Looking back over what we’ve learned in the five years we’ve been here, I think it’s instructive to compare our fishing and hunting experiences.
Fishing, we’ve been reasonably successful. Over the season, we catch enough fish to feed us one or twice a week all year, with extra to barter. Our bluefish and striped bass records are pretty good, and we supplement with fluke and sea bass. Although we didn’t get our tuna this year, it was a bad year for tuna. Very few of them showed inshore, where we’d planned to go find them.
Hunting, though, has been a complete bust. Four years, no deer. Why the difference?
Part of the problem is that it’s all but impossible to read anything helpful about hunting deer. Most “How to Hunt Deer” articles are along the lines of one I read recently in Mother Earth News, which essentially tells you to find an area where there are deer, and go there and wait. Oh, and be quiet and don’t smell.
And that’s the real problem. Being quiet and not smelling are not in my wheelhouse.
For illustration, take this incident from my childhood. I’m not sure how old I was – maybe ten, maybe twelve – when my mother told me that you can cut onions without crying if you keep your mouth closed the entire time. I’ve tried this about a zillion times, and I’m here to tell you that it DOES NOT WORK. My mother, though, to this day, claims that it doesn’t work for me because I can’t keep my mouth closed that long.
I make noise in plenty of other ways, too. I step heavy, I drop things, I fidget. Sitting still and being silent is very difficult for me. Doing it in a treestand, with very little in the way of luxurious amenities, is even harder. And then, just for fun, make it twenty-five degrees. And windy. I might as well stay home.
Silent, though, is a walk in the park compared to scent-free. Although I have many fine qualities – I am cheerful and entertaining, steadfast and true – I am undeniably smelly. Some of this is clearly genetic. I know people whose bodies don’t smell, even under duress. I’m married to one of them. Even after an entire afternoon’s worth of sweaty, heavy work, Kevin’s body odor is undetectable. Me, though!
When we lived in New York, I used to go to spin class at the West Side YMCA, on 63rd Street. New York real estate being what it is, the spin room crammed about 25 bikes in a room the size of your average prison cell. Despite fans and air conditioning, the room got hot, and I’d leave class drenched, hoping that, in a crowded, breezy room, nobody could peg that awful smell back to me.
Evidence for a familial component in smelliness comes from my brother’s decision, decades ago, that deodorant was a scam perpetrated by consumer products companies on a gullible and germ-obsessed public. When I told him that, ahem, I didn’t think that was the case, he took it well. Being cheerful and entertaining also runs in the family.
I give my genes an assist, though, with my onion- and garlic-heavy diet. And, of course, my habits. I believe the daily shower is a scam perpetrated by consumer products companies on a gullible and germ-obsessed public, and shower accordingly. Also, deer season comes at a time of year when my house is often cold, and it takes some fortitude to remove your base layer. I see the merit of the pioneer practice of putting your underwear on in October and taking it off in April.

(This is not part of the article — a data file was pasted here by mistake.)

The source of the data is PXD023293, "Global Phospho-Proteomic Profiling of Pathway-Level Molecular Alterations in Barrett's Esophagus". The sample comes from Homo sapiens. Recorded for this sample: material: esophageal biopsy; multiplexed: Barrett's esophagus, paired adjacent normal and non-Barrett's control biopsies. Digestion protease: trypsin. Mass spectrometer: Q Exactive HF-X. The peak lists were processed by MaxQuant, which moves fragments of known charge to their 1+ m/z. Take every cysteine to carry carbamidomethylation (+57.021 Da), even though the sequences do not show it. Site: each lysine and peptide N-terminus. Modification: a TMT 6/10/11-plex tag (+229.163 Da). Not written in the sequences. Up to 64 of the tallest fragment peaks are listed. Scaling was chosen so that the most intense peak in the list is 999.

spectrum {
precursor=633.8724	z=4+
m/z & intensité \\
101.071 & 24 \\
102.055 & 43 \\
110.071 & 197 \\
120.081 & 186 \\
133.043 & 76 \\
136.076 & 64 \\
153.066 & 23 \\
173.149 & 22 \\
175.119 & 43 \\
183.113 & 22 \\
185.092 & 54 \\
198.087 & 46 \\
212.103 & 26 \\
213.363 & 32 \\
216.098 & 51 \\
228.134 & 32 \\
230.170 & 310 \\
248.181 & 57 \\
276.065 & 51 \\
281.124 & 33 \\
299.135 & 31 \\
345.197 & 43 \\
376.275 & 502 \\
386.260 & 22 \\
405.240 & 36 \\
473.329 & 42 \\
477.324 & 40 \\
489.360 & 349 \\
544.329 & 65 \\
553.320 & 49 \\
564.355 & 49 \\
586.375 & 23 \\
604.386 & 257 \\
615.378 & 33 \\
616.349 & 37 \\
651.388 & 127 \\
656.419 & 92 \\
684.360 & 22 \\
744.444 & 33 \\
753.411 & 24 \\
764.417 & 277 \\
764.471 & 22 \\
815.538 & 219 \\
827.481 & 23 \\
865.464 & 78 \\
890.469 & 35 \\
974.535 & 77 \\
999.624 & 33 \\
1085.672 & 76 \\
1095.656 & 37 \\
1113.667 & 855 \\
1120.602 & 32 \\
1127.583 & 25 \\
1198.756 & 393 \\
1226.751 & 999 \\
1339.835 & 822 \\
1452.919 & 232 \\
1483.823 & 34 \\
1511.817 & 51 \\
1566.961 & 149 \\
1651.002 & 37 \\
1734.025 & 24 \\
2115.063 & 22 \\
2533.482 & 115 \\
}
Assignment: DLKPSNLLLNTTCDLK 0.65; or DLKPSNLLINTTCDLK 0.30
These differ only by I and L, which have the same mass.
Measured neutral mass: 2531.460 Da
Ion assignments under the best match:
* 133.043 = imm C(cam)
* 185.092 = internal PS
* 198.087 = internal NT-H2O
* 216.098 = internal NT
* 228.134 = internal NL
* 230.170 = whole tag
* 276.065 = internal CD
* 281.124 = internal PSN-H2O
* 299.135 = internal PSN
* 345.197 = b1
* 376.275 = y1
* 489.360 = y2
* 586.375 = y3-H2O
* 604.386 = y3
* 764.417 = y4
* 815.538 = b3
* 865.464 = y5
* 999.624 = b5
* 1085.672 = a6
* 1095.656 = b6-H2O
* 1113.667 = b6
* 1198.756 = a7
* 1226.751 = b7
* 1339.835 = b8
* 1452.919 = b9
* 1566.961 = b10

In short, scentlessness is not my long suit. I am trying to compensate for that with a bunch of products that are designed to deoderize.
In general, the process of deoderization is mysterious to me. I read about the development of Febreze in Charles Duhigg’s book, The Power of Habit. Until then, I’d believed that odor eliminators were a scam perpetrated by consumer products companies on a gullible and germ-obsessed public, but then I read about the wildlife worker who was grateful to Procter & Gamble, to the point of tears, for getting the skunk smell out of her house. Okay, that’s convincing. But how does it work? It doesn’t cover up the smell, it actually makes the smell go away. How is that even possible?
And do Scent-A-Way laundry detergent, boot spray, and soap work the same way? I sure hope so, because that’s what I’ve been using. I washed our camo suits, base layers, and hats. I sprayed our boots. I showered. But our lifestyle is inherently odiferous. We put the suits and boots on the porch so they wouldn’t pick up house smells, but then I put a big pot of turkey stock on to simmer. When Kevin came in from splitting wood, he opened the porch door and got hit with the overwhelming smell of simmering turkey. He put the suits in the truck, but god knows what the truck smells like. I’ll have to wash them again.
It makes me wonder how deer got hunted before the days of Scent-Away. How did a pioneer, a good two months into his base layer, not reek of humanness? Besides, any pioneer worth his salt also smells of wood smoke, and domestic animals, and maybe even turkey stock. How does he get within shouting distance of a creature that can smell a human from a mile away?
Probably by being very very quiet.
It was almost a year ago now that Kevin and I, with the help of friends, slaughtered our pigs. It was a brutally difficult day. Shooting, bleeding, gutting, and de-hairing a 300-pound animal is an indelible experience, and that day encroaches on every other memory I have of Tiny, Spot, and Doc. Death looms larger than the way they ran to the fence when they heard us coming, or how they learned to press the button on the waterer to fill the bowl, or the fun they had in the shower. This … [Read More...]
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